How Is The #MeToo Movement Translating Across Cultures In South Florida?
Sexual harassment, abuse and inappropriate behavior are not new, and South Florida itself is not immune. "Abuse isn't an economic issue; it's across the board. In Hispanic culture it is a double whammy: It's a culture of machismo and a culture of silence. It's a deadly combination," says Miami Herald columnist Fabiola Santiago.
Last week, Santiago wrote about her own personal experiences with sexual harassment, in a column that appeared in English and in Spanish. "Women of all ages are being forced by the national conversation on sexual harassment to confront ghosts we thought we had buried," Santiago wrote.
On Wednesday, TIME magazine revealed that the men and women who broke their silence on sexual harassment would be the “Person of the Year.” Since the accusations against Hollywood mogul Harvey Weinstein surfaced in October, thousands of people have been sharing their stories on sexual assault with the hashtag #MeToo.
WLRN’s Tom Hudson spoke with Santiago and her colleague at El Nuevo Herald, Brenda Medina, who has been reporting on domestic abuse and violence against women in Latin America, on The Florida Roundup. Here are highlights from their conversation:
WLRN: Fabiola, why did you decide at this moment to put your voice into this movement?
SANTIAGO: When the Harvey Weinstein story broke, my editor asked, "Are you going to write about this?"and I said, "Yeah, yeah, " and we started to have a little conversation and then I said, "Let's move on to another topic."
Was it discomfort with the topic?
Yes, yes. But there I dare not admit it. It was a very long process for me that lasted these two months, because what it did, his [the editor]saying that put the topic on my plate in a way that I'm comfortable with, which is the professional one. My notebook, my pen, have always been sort of my shield, but that just didn't leave me alone. I didn't get around to it. There are many important issues in this community to write about and nationally and so it evolved for me. Then on Tuesday I was prepared to write about something. I had already done the work for another column, and then I heard a Republican congressman say that we had no right to judge Roy Moore and the Alabama voters. And that was it. I said, "You coward!' I just put everything aside and I sat there and I wrote that column exactly as I felt it, experienced it and as it had been working inside of me for the last two months.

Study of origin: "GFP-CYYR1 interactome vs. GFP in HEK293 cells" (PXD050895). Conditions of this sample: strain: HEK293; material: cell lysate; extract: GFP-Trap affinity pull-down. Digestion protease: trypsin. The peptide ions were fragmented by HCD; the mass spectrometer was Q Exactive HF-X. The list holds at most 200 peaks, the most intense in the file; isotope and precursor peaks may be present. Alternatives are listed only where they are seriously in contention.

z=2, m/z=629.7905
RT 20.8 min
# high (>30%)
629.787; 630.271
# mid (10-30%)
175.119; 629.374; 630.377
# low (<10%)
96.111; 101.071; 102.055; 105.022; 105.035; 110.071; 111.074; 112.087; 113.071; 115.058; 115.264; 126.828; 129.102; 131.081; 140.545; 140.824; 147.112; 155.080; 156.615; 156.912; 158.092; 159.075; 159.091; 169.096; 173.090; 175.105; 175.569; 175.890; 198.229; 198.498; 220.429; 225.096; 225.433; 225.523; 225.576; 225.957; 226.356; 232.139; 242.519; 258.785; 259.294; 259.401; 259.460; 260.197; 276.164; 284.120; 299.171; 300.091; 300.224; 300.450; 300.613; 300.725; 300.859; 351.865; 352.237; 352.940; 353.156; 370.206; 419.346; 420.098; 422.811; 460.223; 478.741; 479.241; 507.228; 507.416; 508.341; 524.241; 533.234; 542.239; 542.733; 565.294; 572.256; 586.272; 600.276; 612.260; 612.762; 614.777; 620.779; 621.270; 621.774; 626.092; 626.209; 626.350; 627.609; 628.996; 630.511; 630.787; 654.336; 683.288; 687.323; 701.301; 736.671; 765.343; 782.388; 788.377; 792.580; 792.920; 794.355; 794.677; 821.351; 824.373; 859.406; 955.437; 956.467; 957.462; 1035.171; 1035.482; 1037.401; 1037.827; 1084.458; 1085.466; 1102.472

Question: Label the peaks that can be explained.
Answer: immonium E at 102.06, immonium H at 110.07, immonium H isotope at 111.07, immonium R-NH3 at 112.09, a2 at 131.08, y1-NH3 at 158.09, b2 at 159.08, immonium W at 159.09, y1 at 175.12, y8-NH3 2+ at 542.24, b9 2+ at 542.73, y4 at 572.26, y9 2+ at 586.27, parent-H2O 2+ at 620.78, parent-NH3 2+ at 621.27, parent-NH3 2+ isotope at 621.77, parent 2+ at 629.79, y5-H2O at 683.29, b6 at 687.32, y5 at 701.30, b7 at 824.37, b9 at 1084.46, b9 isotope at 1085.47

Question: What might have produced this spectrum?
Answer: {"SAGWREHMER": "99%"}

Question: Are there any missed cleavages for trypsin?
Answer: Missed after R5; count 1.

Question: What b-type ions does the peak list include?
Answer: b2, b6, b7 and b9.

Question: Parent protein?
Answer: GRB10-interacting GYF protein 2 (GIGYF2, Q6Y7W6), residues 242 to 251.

WLRN: Brenda, as you've begun reporting in Spanish language media, how has this been handled broadly in Spanish language media and how does this moment of acknowledging this deep harassment, when we're talking about sexual assault and rape in some cases--how does this cut across and intersect with cultures here in South Florida?
MEDINA: I feel like in English or Spanish we haven't been localizing this story as aggressively as we should. I'm actually reporting on a story now about how this movement resonates with more vulnerable women, poor women, undocumented immigrants who work as caregivers or domestic workers and are subject to this kind of behaviors almost on a daily basis. I've written about domestic workers who at home are victims of domestic violence, and when they go to work are also victims of harassment and mistreatment and violence. And I want to know, how do they deal with this? These are very traumatic experiences. They cannot go and write an essay that's going to come out on the cover of the New York Times. So how have they dealt with this historically and how do they continue to deal with this after, like, hearing all over the news that powerful women are also having difficulties coming out and telling their stories?
SANTIAGO: I think all communities have different dynamics, but at the same time they're universal. I think the culture of silence that has allowed this to go on for generations is, I'm sure, as old as mankind and I think that we need to break that. In the Hispanic community, the culture of silence exists in modern America because abuse is not an economic issue, it's not an ethnic issue, it is across the board. But in our culture I think that there's a double whammy of the culture of machismo and this culture of silence, and that is a deadly combination.
WLRN: Do you feel that there's gray area out there when it comes to language?
SANTIAGO: One good way of measuring whether something is right or wrong is saying, would I be doing this to someone else? So, for example, if you think you're being nice or complimenting to me every time I come into work and you say, 'Oh, you look so beautiful,' do you comment on the appearance of the men in your workplace? When they come in, do you say 'you look beautiful'? When they have a new outfit or haircut? And this is what happens, and, honestly, I take it as a friendly gesture unless that advances, but I would think about it. We all want a professional workplace. Don't put your hands on their shoulders unless they're your very, very personal friends. It's kind of common sense, but I understand where there could be some confusion.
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